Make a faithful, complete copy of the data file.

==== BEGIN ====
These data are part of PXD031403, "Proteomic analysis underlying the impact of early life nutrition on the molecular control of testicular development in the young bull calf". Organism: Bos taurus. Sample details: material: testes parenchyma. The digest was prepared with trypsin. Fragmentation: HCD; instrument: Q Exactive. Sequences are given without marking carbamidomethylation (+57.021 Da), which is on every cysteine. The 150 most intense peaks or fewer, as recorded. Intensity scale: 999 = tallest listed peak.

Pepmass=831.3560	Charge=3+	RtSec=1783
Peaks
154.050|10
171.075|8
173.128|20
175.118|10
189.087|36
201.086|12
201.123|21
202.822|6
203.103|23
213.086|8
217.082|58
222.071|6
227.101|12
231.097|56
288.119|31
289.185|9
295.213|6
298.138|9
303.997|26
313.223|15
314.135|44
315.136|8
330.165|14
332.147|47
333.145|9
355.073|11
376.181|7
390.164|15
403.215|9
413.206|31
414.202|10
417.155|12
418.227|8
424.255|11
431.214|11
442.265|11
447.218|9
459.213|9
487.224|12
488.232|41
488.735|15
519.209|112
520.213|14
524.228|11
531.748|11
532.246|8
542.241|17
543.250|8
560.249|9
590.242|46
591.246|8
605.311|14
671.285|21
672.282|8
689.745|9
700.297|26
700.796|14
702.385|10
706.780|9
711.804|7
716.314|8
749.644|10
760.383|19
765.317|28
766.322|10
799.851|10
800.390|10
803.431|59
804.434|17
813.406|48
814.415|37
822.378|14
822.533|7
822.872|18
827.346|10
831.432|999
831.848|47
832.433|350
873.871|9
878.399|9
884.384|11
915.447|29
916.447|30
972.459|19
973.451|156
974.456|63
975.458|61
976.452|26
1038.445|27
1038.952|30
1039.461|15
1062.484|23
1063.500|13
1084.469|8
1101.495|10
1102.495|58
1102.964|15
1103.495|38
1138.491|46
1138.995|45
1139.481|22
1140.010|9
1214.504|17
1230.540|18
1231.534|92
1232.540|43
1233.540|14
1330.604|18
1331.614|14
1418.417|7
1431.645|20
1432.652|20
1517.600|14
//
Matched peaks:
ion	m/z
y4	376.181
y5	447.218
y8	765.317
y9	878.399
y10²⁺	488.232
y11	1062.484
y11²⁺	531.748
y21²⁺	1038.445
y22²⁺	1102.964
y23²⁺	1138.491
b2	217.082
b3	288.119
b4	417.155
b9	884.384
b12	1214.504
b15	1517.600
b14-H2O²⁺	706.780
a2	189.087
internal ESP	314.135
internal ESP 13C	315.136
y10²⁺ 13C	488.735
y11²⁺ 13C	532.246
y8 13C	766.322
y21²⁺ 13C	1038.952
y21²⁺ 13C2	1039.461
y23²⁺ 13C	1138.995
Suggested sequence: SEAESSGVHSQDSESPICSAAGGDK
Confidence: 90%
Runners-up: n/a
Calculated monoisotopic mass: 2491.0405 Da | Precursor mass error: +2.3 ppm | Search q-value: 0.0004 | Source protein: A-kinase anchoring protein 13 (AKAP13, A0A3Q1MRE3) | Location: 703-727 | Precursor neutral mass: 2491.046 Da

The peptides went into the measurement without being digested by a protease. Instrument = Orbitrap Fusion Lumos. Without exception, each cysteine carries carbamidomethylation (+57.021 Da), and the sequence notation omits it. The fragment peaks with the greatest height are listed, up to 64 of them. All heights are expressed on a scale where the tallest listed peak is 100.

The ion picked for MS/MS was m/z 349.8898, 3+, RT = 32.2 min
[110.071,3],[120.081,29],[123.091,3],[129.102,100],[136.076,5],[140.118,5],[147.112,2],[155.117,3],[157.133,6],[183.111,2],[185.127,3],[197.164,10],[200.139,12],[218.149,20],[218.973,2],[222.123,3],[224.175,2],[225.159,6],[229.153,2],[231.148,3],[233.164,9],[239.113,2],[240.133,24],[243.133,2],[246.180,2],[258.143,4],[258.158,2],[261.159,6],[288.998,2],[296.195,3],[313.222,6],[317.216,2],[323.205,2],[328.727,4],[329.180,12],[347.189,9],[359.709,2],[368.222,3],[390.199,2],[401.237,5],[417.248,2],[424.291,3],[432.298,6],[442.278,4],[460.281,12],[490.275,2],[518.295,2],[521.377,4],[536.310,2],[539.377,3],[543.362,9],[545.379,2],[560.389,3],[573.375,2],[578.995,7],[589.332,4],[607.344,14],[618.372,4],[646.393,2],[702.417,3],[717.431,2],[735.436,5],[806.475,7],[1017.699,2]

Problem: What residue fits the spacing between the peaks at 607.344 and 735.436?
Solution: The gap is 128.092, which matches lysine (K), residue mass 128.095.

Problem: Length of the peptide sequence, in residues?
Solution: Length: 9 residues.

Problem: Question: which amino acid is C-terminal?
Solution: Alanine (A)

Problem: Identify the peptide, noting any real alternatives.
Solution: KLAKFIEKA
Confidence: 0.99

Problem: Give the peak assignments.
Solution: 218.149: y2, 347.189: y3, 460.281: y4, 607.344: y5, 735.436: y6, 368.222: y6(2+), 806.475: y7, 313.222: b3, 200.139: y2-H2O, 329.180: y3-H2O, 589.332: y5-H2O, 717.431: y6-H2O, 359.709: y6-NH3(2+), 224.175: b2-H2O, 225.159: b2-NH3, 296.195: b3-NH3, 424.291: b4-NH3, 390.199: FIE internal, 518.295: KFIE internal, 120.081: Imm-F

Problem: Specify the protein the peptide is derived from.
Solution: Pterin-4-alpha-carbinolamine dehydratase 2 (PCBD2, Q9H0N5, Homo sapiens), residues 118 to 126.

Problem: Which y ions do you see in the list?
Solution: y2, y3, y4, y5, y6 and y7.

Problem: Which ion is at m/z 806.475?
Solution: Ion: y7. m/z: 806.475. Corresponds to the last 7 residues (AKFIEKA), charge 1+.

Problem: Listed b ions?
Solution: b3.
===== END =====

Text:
These data are part of PXD031403, "Proteomic analysis underlying the impact of early life nutrition on the molecular control of testicular development in the young bull calf". Organism: Bos taurus. Sample details: material: testes parenchyma. The digest was prepared with trypsin. Fragmentation: HCD; instrument: Q Exactive. Sequences are given without marking carbamidomethylation (+57.021 Da), which is on every cysteine. The 150 most intense peaks or fewer, as recorded. Intensity scale: 999 = tallest listed peak.

Pepmass=831.3560	Charge=3+	RtSec=1783
Peaks
154.050|10
171.075|8
173.128|20
175.118|10
189.087|36
201.086|12
201.123|21
202.822|6
203.103|23
213.086|8
217.082|58
222.071|6
227.101|12
231.097|56
288.119|31
289.185|9
295.213|6
298.138|9
303.997|26
313.223|15
314.135|44
315.136|8
330.165|14
332.147|47
333.145|9
355.073|11
376.181|7
390.164|15
403.215|9
413.206|31
414.202|10
417.155|12
418.227|8
424.255|11
431.214|11
442.265|11
447.218|9
459.213|9
487.224|12
488.232|41
488.735|15
519.209|112
520.213|14
524.228|11
531.748|11
532.246|8
542.241|17
543.250|8
560.249|9
590.242|46
591.246|8
605.311|14
671.285|21
672.282|8
689.745|9
700.297|26
700.796|14
702.385|10
706.780|9
711.804|7
716.314|8
749.644|10
760.383|19
765.317|28
766.322|10
799.851|10
800.390|10
803.431|59
804.434|17
813.406|48
814.415|37
822.378|14
822.533|7
822.872|18
827.346|10
831.432|999
831.848|47
832.433|350
873.871|9
878.399|9
884.384|11
915.447|29
916.447|30
972.459|19
973.451|156
974.456|63
975.458|61
976.452|26
1038.445|27
1038.952|30
1039.461|15
1062.484|23
1063.500|13
1084.469|8
1101.495|10
1102.495|58
1102.964|15
1103.495|38
1138.491|46
1138.995|45
1139.481|22
1140.010|9
1214.504|17
1230.540|18
1231.534|92
1232.540|43
1233.540|14
1330.604|18
1331.614|14
1418.417|7
1431.645|20
1432.652|20
1517.600|14
//
Matched peaks:
ion	m/z
y4	376.181
y5	447.218
y8	765.317
y9	878.399
y10²⁺	488.232
y11	1062.484
y11²⁺	531.748
y21²⁺	1038.445
y22²⁺	1102.964
y23²⁺	1138.491
b2	217.082
b3	288.119
b4	417.155
b9	884.384
b12	1214.504
b15	1517.600
b14-H2O²⁺	706.780
a2	189.087
internal ESP	314.135
internal ESP 13C	315.136
y10²⁺ 13C	488.735
y11²⁺ 13C	532.246
y8 13C	766.322
y21²⁺ 13C	1038.952
y21²⁺ 13C2	1039.461
y23²⁺ 13C	1138.995
Suggested sequence: SEAESSGVHSQDSESPICSAAGGDK
Confidence: 90%
Runners-up: n/a
Calculated monoisotopic mass: 2491.0405 Da | Precursor mass error: +2.3 ppm | Search q-value: 0.0004 | Source protein: A-kinase anchoring protein 13 (AKAP13, A0A3Q1MRE3) | Location: 703-727 | Precursor neutral mass: 2491.046 Da

The peptides went into the measurement without being digested by a protease. Instrument = Orbitrap Fusion Lumos. Without exception, each cysteine carries carbamidomethylation (+57.021 Da), and the sequence notation omits it. The fragment peaks with the greatest height are listed, up to 64 of them. All heights are expressed on a scale where the tallest listed peak is 100.

The ion picked for MS/MS was m/z 349.8898, 3+, RT = 32.2 min
[110.071,3],[120.081,29],[123.091,3],[129.102,100],[136.076,5],[140.118,5],[147.112,2],[155.117,3],[157.133,6],[183.111,2],[185.127,3],[197.164,10],[200.139,12],[218.149,20],[218.973,2],[222.123,3],[224.175,2],[225.159,6],[229.153,2],[231.148,3],[233.164,9],[239.113,2],[240.133,24],[243.133,2],[246.180,2],[258.143,4],[258.158,2],[261.159,6],[288.998,2],[296.195,3],[313.222,6],[317.216,2],[323.205,2],[328.727,4],[329.180,12],[347.189,9],[359.709,2],[368.222,3],[390.199,2],[401.237,5],[417.248,2],[424.291,3],[432.298,6],[442.278,4],[460.281,12],[490.275,2],[518.295,2],[521.377,4],[536.310,2],[539.377,3],[543.362,9],[545.379,2],[560.389,3],[573.375,2],[578.995,7],[589.332,4],[607.344,14],[618.372,4],[646.393,2],[702.417,3],[717.431,2],[735.436,5],[806.475,7],[1017.699,2]

Problem: What residue fits the spacing between the peaks at 607.344 and 735.436?
Solution: The gap is 128.092, which matches lysine (K), residue mass 128.095.

Problem: Length of the peptide sequence, in residues?
Solution: Length: 9 residues.

Problem: Question: which amino acid is C-terminal?
Solution: Alanine (A)

Problem: Identify the peptide, noting any real alternatives.
Solution: KLAKFIEKA
Confidence: 0.99

Problem: Give the peak assignments.
Solution: 218.149: y2, 347.189: y3, 460.281: y4, 607.344: y5, 735.436: y6, 368.222: y6(2+), 806.475: y7, 313.222: b3, 200.139: y2-H2O, 329.180: y3-H2O, 589.332: y5-H2O, 717.431: y6-H2O, 359.709: y6-NH3(2+), 224.175: b2-H2O, 225.159: b2-NH3, 296.195: b3-NH3, 424.291: b4-NH3, 390.199: FIE internal, 518.295: KFIE internal, 120.081: Imm-F

Problem: Specify the protein the peptide is derived from.
Solution: Pterin-4-alpha-carbinolamine dehydratase 2 (PCBD2, Q9H0N5, Homo sapiens), residues 118 to 126.

Problem: Which y ions do you see in the list?
Solution: y2, y3, y4, y5, y6 and y7.

Problem: Which ion is at m/z 806.475?
Solution: Ion: y7. m/z: 806.475. Corresponds to the last 7 residues (AKFIEKA), charge 1+.

Problem: Listed b ions?
Solution: b3.